“It’s really difficult to understand a moment in history when you are in it.”
Kumi Naidoo, the great South African human rights and environmental leader, happened to be in Seattle on September 26, the day the Department of Ecology denied a key permit for the Millenium coal export terminal. I told him the good news, and he related the story of a recent victory in South Africa. But Kumi was a bit jet lagged and world weary, reluctant to celebrate too much. It’s important to recognize the victories to keep up morale, he said, but so often they turn out to be temporary. We rarely win definitively or permanently. And the next battle is never far behind.
Anyone who’s joined the climate fight can feel this. But there’s an opposite effect on the other side of the Sisyphean hill. (Do we have a myth for this, or do we need a new one?) The Millenium coal export project–a climate disaster as big as the Keystone XL pipeline–will never be built. Coal export from the West Coast is never coming back. The coal industry is never coming back. We’ve won much more than a permanent victory against these projects.
Earlier this week, EPA Administrator Scott Pruitt proclaimed “the war on coal is over” and announced plans to roll back President Obama’s Clean Power Plan. One hates this “war” talk, a cynical political ploy to manipulate workers and communities who depend on coal economically. The fight to overcome the concentrated, abusive political and economic power of the coal industry is a fight for people, for jobs, for communities, for a decent future for our kids.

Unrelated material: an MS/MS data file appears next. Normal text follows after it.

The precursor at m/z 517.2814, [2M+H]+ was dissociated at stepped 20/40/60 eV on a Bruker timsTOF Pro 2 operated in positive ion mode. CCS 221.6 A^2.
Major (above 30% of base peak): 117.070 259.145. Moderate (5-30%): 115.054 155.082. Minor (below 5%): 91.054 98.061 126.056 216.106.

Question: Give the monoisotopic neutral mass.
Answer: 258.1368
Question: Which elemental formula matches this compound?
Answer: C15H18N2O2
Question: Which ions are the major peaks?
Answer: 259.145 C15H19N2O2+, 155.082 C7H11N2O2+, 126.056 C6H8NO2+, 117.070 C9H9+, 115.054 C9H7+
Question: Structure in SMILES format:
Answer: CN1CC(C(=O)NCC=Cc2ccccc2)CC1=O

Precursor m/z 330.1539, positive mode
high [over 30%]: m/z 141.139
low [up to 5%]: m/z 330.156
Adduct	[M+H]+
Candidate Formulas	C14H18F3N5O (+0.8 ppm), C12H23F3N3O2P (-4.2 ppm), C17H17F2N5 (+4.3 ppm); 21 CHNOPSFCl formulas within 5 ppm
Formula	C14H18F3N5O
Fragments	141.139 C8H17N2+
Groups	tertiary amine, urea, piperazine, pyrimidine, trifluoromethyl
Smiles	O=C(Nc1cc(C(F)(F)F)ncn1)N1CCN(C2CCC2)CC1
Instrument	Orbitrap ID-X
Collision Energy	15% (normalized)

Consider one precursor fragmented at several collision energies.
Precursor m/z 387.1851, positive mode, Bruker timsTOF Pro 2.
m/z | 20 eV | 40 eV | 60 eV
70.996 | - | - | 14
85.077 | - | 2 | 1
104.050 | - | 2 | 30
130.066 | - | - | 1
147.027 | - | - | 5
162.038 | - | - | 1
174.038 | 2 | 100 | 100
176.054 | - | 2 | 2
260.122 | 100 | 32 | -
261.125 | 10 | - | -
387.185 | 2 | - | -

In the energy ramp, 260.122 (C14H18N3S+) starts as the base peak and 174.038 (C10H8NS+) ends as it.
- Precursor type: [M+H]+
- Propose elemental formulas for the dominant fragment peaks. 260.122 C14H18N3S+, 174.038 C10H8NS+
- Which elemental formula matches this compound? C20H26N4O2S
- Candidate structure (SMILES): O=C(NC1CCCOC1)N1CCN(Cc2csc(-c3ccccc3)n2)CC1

But if you must have it that way, Mr. Pruitt, then yes, the “war on coal” is ending. And coal is losing. These last spasms of resurgence under Trump are pure political theater, without economic foundation. And the coal export saga in the Northwest was a decisive battle, a late stand for a dying proposition.
When the coal export boondoggle first hit the news in 2010, the chairman of Peabody Energy, giddy with illusions of limitless markets in Asia, gushed that “coal’s best days are ahead.” By 2016, Peabody had lost 99.9% of its value and filed for bankruptcy, as did most of the North American coal giants.
They were, of course, in big trouble when they started this misadventure. Coal prices and markets had begun a steep decline in the U.S.–the product of fierce opposition, stiff competition from cleaner energy sources, growing momentum to address the climate crisis, and renewed enforcement of basic public health protections after the lax Bush years. Peabody has now “emerged” from bankruptcy, meaning they reneged on enough commitments, screwed enough workers, abandoned enough communities, and wriggled out of enough cleanup obligations to get their stock ticker back up off the floor. But they can’t escape the fundamental economic, technological, and human forces at work here. Their era is ending, because we must end it; and now that we’ve developed better, safer, cheaper ways meet our energy needs, we know we can.
Again, emphatically, and especially to the people whose jobs and local economies depend on coal: This is NOT a fight against you. It’s literally a fight for survival, for all of us. The clean energy economy will produce more broadly-shared prosperity and economic opportunity than coal ever could or would.[i] Indeed, it already is. But let’s not sugarcoat this; big economic transitions–even very promising ones like the clean energy transition–are never good or easy for everyone. This is especially true in the U.S., the only “rich” country where we still lack basic commitments to economic security–like universal healthcare–that allow people to weather economic transitions. The clean energy revolution MUST include an ironclad commitment to address the impact on these workers and communities. The retirement plan for the coal plant in Centralia, Washington is a good example.[ii] And, as it turned out, it prepared us well for the coal export battle, offering concrete affirmation of the campaign’s theme: “We can do better.”